by Amy Halliday
The University of Virginia Darden School of Business' Batten Institute for Entrepreneurship and Innovation has
partnered with the University of Virginia Miller Center to form a nonpartisan commission to determine how
entrepreneurship can create jobs for the middle class.
The commission, part of the Miller Center's Milstein Symposium,
"Ideas for a New American Century", is chaired by Steve Case, the
founder and former CEO of AOL and the chair of the Startup America
Partnership, and Carly Fiorina, the former chair and CEO of
Hewlett-Packard and an advocate for education and entrepreneurship.
The group, which includes distinguished policymakers, business
leaders, scholars and other stakeholders, gathered in Washington,
D.C., on 12 and 13 May. In the coming months, the commission will
develop the ideas that emerged into policy proposals. The group's
findings and recommendations will be released in the fall.
The Milstein Symposium — funded by business leader and philanthropist
Howard Milstein — is a multiyear initiative devoted to advancing
innovative yet practical ideas for rebuilding the American Dream.
The commission devoted to the issue of middle class job creation is
the second of the symposium.
A 2013 poll conducted by the Miller
Center and The Washington
Post showed that people are concerned about paying
for basic needs and hanging on to their jobs. Their worries reflect
a troubling trend: For the past 30 years, as new technologies have
transformed the U.S. manufacturing sector and a global labor market
has shifted work overseas, job and wage growth for middle-skill
occupations has been much weaker than it has been for high- and
low-skill occupations — a pattern that was evident during the
recent recession and has persisted in the current recovery.
"Policymakers regularly speak of the promise of entrepreneurial
activity for the middle class, but it's not clear if startups are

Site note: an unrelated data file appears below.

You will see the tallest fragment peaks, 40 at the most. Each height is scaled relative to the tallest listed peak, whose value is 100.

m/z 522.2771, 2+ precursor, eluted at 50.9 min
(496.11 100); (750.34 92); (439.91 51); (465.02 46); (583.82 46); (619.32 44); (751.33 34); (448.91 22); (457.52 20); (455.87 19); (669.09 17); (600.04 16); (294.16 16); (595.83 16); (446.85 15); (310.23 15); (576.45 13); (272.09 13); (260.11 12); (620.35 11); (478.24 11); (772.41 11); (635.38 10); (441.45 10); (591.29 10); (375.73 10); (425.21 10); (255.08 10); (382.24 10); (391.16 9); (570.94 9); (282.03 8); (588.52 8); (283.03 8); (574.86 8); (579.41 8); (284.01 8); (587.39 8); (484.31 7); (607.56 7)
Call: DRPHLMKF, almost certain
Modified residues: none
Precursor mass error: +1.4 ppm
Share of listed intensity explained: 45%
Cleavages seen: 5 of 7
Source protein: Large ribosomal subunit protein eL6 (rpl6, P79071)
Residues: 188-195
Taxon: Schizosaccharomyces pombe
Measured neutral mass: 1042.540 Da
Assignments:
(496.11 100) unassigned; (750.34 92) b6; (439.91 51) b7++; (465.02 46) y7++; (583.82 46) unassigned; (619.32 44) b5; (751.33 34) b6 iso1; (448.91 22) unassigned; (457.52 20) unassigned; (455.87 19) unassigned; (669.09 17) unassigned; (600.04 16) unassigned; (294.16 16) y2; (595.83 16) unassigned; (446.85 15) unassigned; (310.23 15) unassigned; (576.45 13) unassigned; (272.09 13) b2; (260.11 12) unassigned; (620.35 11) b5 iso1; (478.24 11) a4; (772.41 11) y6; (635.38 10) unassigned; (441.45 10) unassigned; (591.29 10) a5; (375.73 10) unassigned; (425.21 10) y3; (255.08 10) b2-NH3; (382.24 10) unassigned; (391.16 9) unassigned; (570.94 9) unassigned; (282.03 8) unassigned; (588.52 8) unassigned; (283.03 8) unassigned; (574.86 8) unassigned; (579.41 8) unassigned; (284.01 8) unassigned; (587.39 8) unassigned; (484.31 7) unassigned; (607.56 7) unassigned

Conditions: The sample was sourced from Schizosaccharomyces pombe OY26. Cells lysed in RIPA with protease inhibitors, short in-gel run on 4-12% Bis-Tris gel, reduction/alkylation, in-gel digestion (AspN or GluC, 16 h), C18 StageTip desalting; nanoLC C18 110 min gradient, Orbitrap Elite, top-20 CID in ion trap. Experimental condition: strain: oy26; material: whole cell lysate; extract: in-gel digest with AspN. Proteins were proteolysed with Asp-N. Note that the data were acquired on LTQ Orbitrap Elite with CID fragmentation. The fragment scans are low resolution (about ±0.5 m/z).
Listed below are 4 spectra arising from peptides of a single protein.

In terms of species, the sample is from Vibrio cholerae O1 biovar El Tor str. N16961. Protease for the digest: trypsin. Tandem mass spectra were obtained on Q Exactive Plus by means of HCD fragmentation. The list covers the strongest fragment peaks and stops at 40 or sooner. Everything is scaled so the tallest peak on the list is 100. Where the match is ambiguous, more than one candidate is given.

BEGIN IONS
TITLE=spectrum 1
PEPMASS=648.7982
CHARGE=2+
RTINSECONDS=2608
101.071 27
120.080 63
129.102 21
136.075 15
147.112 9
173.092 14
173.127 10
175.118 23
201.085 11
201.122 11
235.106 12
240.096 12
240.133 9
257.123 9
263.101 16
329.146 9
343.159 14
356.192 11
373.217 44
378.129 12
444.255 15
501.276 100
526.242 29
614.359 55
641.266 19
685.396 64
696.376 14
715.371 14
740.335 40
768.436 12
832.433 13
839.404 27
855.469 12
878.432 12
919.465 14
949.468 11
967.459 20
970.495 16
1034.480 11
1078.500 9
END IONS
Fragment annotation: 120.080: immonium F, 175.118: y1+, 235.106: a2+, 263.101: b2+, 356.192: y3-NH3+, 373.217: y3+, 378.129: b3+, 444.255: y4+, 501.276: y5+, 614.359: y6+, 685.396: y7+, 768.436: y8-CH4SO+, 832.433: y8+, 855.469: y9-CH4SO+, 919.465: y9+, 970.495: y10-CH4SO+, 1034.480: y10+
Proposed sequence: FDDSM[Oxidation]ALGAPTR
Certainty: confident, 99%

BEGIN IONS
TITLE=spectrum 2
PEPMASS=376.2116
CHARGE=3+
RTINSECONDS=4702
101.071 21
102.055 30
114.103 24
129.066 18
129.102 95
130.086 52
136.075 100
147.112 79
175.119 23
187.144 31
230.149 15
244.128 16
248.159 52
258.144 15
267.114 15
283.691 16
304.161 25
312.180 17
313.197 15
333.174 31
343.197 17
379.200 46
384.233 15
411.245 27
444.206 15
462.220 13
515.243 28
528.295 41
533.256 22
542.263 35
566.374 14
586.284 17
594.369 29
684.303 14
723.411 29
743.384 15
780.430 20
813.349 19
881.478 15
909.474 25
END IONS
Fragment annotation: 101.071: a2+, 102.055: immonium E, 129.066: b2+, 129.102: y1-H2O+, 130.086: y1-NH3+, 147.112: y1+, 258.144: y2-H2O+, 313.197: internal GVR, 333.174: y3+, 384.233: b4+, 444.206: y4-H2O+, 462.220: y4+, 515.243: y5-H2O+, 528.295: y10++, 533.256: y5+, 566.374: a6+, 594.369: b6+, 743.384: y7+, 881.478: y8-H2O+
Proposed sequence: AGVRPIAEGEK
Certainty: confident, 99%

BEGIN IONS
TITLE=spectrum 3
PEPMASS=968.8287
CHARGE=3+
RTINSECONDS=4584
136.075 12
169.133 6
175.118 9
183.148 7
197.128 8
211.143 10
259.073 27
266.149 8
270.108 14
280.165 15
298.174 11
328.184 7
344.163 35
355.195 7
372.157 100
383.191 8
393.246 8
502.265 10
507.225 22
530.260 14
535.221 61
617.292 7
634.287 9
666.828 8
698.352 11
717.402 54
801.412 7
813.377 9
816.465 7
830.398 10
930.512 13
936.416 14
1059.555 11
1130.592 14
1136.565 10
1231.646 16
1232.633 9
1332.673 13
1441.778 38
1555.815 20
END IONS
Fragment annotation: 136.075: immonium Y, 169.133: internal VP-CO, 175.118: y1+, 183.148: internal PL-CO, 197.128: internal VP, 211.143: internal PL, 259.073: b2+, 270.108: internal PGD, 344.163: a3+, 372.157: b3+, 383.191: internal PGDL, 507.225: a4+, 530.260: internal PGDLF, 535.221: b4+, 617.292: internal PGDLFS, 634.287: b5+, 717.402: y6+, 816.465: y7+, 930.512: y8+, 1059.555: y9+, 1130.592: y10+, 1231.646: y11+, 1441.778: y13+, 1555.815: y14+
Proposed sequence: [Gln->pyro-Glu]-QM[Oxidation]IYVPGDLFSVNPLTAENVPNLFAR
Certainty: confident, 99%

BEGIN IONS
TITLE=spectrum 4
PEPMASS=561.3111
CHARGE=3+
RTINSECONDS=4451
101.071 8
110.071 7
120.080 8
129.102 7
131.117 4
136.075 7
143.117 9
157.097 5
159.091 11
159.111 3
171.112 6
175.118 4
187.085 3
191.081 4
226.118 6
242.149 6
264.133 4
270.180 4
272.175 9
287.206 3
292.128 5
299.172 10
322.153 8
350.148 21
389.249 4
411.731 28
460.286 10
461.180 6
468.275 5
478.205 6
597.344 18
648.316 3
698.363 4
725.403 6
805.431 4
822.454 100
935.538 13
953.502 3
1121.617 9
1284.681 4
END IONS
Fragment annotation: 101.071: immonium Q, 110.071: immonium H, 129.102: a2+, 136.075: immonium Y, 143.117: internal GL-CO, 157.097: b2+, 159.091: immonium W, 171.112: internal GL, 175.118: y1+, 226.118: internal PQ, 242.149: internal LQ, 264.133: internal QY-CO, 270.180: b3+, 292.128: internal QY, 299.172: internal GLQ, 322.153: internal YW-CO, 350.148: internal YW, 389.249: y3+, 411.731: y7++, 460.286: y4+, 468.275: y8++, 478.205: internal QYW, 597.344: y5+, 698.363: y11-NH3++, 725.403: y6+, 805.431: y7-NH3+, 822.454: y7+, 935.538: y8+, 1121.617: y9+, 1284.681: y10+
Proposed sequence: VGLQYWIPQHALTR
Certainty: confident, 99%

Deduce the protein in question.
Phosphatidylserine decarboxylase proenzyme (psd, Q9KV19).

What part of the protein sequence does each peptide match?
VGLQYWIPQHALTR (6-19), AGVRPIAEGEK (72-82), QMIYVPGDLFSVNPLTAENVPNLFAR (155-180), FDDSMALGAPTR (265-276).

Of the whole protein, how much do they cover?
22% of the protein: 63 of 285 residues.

the jobs engine that many want them to be," said Sean Carr, executive director of Darden's Batten Institute.
Research has shown that from 1977 to 2005, young companies
created around 3 million net new jobs annually, while all other
firms accounted for the loss of 1 million jobs. But more recent
data paint a disturbing picture. For example, the National Bureau
of Economic Research found that job creation from startups was
lower in 2009 than at any time since 1980. And the Kauffman
Foundation predicted that firms established in 2009 would generate
1 million fewer jobs, compared with historical averages, during
their first five to 10 years.
Even if startups are creating jobs, what kinds of employees fill
them? "If new businesses are mainly hiring engineers, then they
might not be helping the middle class," Carr noted. "If our goal is
to generate middle-wage jobs, we need to think about what kind of
ventures can do that."
"The focus of this Milstein Symposium commission on the role of
entrepreneurship in middle class job creation complements our
research at the Batten Institute on how to foster entrepreneurial
ecosystems that help create thriving communities. From our Jefferson Innovation Summits to our forthcoming report on the impact
of entrepreneurial university alumni on regional job creation, we
have a deep interest in advancing our understanding of how to
create a robust entrepreneurial society," said Michael Lenox, Samuel L. Slover Research Professor of Business,
Batten academic director and associate dean for innovation.
Carr and Lenox served as the lead scholars for the commission,
offering an overview of research on the topic to help frame the
The commission discussed what type of entrepreneurial activity
can best generate stable employment for the middle class, how to
reduce the barriers to entry for entrepreneurs, how best to educate